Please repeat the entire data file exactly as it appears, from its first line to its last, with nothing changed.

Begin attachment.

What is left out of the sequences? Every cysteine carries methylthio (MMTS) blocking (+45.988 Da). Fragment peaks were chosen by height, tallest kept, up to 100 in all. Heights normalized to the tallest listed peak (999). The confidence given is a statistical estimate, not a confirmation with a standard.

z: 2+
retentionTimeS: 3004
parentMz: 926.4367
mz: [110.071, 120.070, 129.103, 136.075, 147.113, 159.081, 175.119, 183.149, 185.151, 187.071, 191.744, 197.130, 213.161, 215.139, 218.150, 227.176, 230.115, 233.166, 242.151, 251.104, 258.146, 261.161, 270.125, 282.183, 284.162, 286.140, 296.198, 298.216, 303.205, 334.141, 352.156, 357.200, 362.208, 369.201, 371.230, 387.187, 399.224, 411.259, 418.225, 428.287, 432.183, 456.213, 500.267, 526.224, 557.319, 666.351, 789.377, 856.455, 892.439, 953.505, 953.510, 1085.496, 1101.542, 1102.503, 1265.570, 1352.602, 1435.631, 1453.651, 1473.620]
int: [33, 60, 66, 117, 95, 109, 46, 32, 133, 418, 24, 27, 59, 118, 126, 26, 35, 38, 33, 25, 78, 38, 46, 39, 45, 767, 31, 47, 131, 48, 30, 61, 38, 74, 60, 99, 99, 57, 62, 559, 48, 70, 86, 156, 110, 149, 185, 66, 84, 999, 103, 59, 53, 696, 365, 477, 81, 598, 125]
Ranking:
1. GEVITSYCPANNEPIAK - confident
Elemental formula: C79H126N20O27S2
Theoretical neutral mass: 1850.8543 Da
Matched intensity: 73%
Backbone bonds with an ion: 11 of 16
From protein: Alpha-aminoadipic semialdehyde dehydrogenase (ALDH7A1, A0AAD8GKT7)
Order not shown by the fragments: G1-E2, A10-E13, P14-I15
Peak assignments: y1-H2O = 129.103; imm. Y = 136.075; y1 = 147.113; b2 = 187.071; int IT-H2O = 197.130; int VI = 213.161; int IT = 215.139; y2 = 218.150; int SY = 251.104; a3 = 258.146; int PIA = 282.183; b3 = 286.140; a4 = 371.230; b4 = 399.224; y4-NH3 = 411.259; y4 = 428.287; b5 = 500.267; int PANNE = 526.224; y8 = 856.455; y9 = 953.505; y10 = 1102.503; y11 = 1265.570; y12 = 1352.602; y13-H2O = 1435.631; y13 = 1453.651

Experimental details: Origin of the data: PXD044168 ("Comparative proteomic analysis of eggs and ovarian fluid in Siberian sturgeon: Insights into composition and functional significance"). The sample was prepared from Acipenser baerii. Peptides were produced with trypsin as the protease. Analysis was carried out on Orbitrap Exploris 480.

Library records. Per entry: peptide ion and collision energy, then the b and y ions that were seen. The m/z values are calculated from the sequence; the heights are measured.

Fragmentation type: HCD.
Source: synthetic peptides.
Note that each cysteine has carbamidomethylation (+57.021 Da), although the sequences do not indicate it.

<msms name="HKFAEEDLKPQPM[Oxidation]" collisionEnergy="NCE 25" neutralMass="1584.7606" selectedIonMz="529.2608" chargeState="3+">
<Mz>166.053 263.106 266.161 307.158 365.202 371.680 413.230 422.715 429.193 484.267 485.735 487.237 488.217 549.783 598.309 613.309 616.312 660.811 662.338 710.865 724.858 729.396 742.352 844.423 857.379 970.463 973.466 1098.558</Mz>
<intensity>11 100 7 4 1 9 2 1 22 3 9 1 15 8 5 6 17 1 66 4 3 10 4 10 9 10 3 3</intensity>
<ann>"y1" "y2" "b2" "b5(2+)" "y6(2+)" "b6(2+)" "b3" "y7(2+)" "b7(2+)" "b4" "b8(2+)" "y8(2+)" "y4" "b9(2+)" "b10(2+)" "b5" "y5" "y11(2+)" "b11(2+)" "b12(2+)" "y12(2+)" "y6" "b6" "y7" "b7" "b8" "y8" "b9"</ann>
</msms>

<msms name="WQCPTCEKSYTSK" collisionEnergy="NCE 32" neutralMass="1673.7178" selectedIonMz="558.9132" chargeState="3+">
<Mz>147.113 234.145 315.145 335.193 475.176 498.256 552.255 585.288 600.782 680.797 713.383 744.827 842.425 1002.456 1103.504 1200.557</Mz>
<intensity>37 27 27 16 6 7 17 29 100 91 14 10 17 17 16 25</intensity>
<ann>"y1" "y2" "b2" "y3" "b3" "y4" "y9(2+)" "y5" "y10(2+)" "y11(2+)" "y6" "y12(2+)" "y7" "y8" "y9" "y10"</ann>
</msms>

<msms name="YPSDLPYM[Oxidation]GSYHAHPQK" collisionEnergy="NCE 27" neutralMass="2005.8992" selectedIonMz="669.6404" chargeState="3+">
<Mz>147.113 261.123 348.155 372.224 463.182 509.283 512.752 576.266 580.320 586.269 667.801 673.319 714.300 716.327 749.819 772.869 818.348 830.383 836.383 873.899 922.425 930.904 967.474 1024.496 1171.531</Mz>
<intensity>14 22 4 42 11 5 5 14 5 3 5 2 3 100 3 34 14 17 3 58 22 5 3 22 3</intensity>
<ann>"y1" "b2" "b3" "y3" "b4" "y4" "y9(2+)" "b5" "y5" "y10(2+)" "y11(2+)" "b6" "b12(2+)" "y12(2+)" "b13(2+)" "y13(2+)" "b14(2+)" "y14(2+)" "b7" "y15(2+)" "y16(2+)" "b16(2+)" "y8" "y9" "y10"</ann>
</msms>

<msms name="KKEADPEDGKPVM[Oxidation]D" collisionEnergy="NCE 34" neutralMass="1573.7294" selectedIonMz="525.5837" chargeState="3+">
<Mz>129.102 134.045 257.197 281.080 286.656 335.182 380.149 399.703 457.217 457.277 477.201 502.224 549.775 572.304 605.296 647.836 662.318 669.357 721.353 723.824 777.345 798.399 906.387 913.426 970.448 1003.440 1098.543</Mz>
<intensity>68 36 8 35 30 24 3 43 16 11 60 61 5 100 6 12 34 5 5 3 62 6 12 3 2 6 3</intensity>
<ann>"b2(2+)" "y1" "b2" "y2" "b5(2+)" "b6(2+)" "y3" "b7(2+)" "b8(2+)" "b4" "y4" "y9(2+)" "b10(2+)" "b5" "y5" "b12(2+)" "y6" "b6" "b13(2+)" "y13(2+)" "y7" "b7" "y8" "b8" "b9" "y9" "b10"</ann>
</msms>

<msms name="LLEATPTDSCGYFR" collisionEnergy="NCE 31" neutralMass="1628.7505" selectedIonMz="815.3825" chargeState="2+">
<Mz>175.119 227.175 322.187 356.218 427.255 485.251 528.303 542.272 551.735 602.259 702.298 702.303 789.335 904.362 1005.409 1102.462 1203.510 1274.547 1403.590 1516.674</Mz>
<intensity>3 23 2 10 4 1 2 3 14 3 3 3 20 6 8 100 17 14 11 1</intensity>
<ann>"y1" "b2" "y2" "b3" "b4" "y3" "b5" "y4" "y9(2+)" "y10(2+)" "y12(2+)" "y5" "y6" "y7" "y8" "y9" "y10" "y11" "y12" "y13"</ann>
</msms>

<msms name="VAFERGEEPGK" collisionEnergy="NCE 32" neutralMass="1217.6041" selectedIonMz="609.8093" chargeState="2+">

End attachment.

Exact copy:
What is left out of the sequences? Every cysteine carries methylthio (MMTS) blocking (+45.988 Da). Fragment peaks were chosen by height, tallest kept, up to 100 in all. Heights normalized to the tallest listed peak (999). The confidence given is a statistical estimate, not a confirmation with a standard.

z: 2+
retentionTimeS: 3004
parentMz: 926.4367
mz: [110.071, 120.070, 129.103, 136.075, 147.113, 159.081, 175.119, 183.149, 185.151, 187.071, 191.744, 197.130, 213.161, 215.139, 218.150, 227.176, 230.115, 233.166, 242.151, 251.104, 258.146, 261.161, 270.125, 282.183, 284.162, 286.140, 296.198, 298.216, 303.205, 334.141, 352.156, 357.200, 362.208, 369.201, 371.230, 387.187, 399.224, 411.259, 418.225, 428.287, 432.183, 456.213, 500.267, 526.224, 557.319, 666.351, 789.377, 856.455, 892.439, 953.505, 953.510, 1085.496, 1101.542, 1102.503, 1265.570, 1352.602, 1435.631, 1453.651, 1473.620]
int: [33, 60, 66, 117, 95, 109, 46, 32, 133, 418, 24, 27, 59, 118, 126, 26, 35, 38, 33, 25, 78, 38, 46, 39, 45, 767, 31, 47, 131, 48, 30, 61, 38, 74, 60, 99, 99, 57, 62, 559, 48, 70, 86, 156, 110, 149, 185, 66, 84, 999, 103, 59, 53, 696, 365, 477, 81, 598, 125]
Ranking:
1. GEVITSYCPANNEPIAK - confident
Elemental formula: C79H126N20O27S2
Theoretical neutral mass: 1850.8543 Da
Matched intensity: 73%
Backbone bonds with an ion: 11 of 16
From protein: Alpha-aminoadipic semialdehyde dehydrogenase (ALDH7A1, A0AAD8GKT7)
Order not shown by the fragments: G1-E2, A10-E13, P14-I15
Peak assignments: y1-H2O = 129.103; imm. Y = 136.075; y1 = 147.113; b2 = 187.071; int IT-H2O = 197.130; int VI = 213.161; int IT = 215.139; y2 = 218.150; int SY = 251.104; a3 = 258.146; int PIA = 282.183; b3 = 286.140; a4 = 371.230; b4 = 399.224; y4-NH3 = 411.259; y4 = 428.287; b5 = 500.267; int PANNE = 526.224; y8 = 856.455; y9 = 953.505; y10 = 1102.503; y11 = 1265.570; y12 = 1352.602; y13-H2O = 1435.631; y13 = 1453.651

Experimental details: Origin of the data: PXD044168 ("Comparative proteomic analysis of eggs and ovarian fluid in Siberian sturgeon: Insights into composition and functional significance"). The sample was prepared from Acipenser baerii. Peptides were produced with trypsin as the protease. Analysis was carried out on Orbitrap Exploris 480.

Library records. Per entry: peptide ion and collision energy, then the b and y ions that were seen. The m/z values are calculated from the sequence; the heights are measured.

Fragmentation type: HCD.
Source: synthetic peptides.
Note that each cysteine has carbamidomethylation (+57.021 Da), although the sequences do not indicate it.

<msms name="HKFAEEDLKPQPM[Oxidation]" collisionEnergy="NCE 25" neutralMass="1584.7606" selectedIonMz="529.2608" chargeState="3+">
<Mz>166.053 263.106 266.161 307.158 365.202 371.680 413.230 422.715 429.193 484.267 485.735 487.237 488.217 549.783 598.309 613.309 616.312 660.811 662.338 710.865 724.858 729.396 742.352 844.423 857.379 970.463 973.466 1098.558</Mz>
<intensity>11 100 7 4 1 9 2 1 22 3 9 1 15 8 5 6 17 1 66 4 3 10 4 10 9 10 3 3</intensity>
<ann>"y1" "y2" "b2" "b5(2+)" "y6(2+)" "b6(2+)" "b3" "y7(2+)" "b7(2+)" "b4" "b8(2+)" "y8(2+)" "y4" "b9(2+)" "b10(2+)" "b5" "y5" "y11(2+)" "b11(2+)" "b12(2+)" "y12(2+)" "y6" "b6" "y7" "b7" "b8" "y8" "b9"</ann>
</msms>

<msms name="WQCPTCEKSYTSK" collisionEnergy="NCE 32" neutralMass="1673.7178" selectedIonMz="558.9132" chargeState="3+">
<Mz>147.113 234.145 315.145 335.193 475.176 498.256 552.255 585.288 600.782 680.797 713.383 744.827 842.425 1002.456 1103.504 1200.557</Mz>
<intensity>37 27 27 16 6 7 17 29 100 91 14 10 17 17 16 25</intensity>
<ann>"y1" "y2" "b2" "y3" "b3" "y4" "y9(2+)" "y5" "y10(2+)" "y11(2+)" "y6" "y12(2+)" "y7" "y8" "y9" "y10"</ann>
</msms>

<msms name="YPSDLPYM[Oxidation]GSYHAHPQK" collisionEnergy="NCE 27" neutralMass="2005.8992" selectedIonMz="669.6404" chargeState="3+">
<Mz>147.113 261.123 348.155 372.224 463.182 509.283 512.752 576.266 580.320 586.269 667.801 673.319 714.300 716.327 749.819 772.869 818.348 830.383 836.383 873.899 922.425 930.904 967.474 1024.496 1171.531</Mz>
<intensity>14 22 4 42 11 5 5 14 5 3 5 2 3 100 3 34 14 17 3 58 22 5 3 22 3</intensity>
<ann>"y1" "b2" "b3" "y3" "b4" "y4" "y9(2+)" "b5" "y5" "y10(2+)" "y11(2+)" "b6" "b12(2+)" "y12(2+)" "b13(2+)" "y13(2+)" "b14(2+)" "y14(2+)" "b7" "y15(2+)" "y16(2+)" "b16(2+)" "y8" "y9" "y10"</ann>
</msms>

<msms name="KKEADPEDGKPVM[Oxidation]D" collisionEnergy="NCE 34" neutralMass="1573.7294" selectedIonMz="525.5837" chargeState="3+">
<Mz>129.102 134.045 257.197 281.080 286.656 335.182 380.149 399.703 457.217 457.277 477.201 502.224 549.775 572.304 605.296 647.836 662.318 669.357 721.353 723.824 777.345 798.399 906.387 913.426 970.448 1003.440 1098.543</Mz>
<intensity>68 36 8 35 30 24 3 43 16 11 60 61 5 100 6 12 34 5 5 3 62 6 12 3 2 6 3</intensity>
<ann>"b2(2+)" "y1" "b2" "y2" "b5(2+)" "b6(2+)" "y3" "b7(2+)" "b8(2+)" "b4" "y4" "y9(2+)" "b10(2+)" "b5" "y5" "b12(2+)" "y6" "b6" "b13(2+)" "y13(2+)" "y7" "b7" "y8" "b8" "b9" "y9" "b10"</ann>
</msms>

<msms name="LLEATPTDSCGYFR" collisionEnergy="NCE 31" neutralMass="1628.7505" selectedIonMz="815.3825" chargeState="2+">
<Mz>175.119 227.175 322.187 356.218 427.255 485.251 528.303 542.272 551.735 602.259 702.298 702.303 789.335 904.362 1005.409 1102.462 1203.510 1274.547 1403.590 1516.674</Mz>
<intensity>3 23 2 10 4 1 2 3 14 3 3 3 20 6 8 100 17 14 11 1</intensity>
<ann>"y1" "b2" "y2" "b3" "b4" "y3" "b5" "y4" "y9(2+)" "y10(2+)" "y12(2+)" "y5" "y6" "y7" "y8" "y9" "y10" "y11" "y12" "y13"</ann>
</msms>

<msms name="VAFERGEEPGK" collisionEnergy="NCE 32" neutralMass="1217.6041" selectedIonMz="609.8093" chargeState="2+">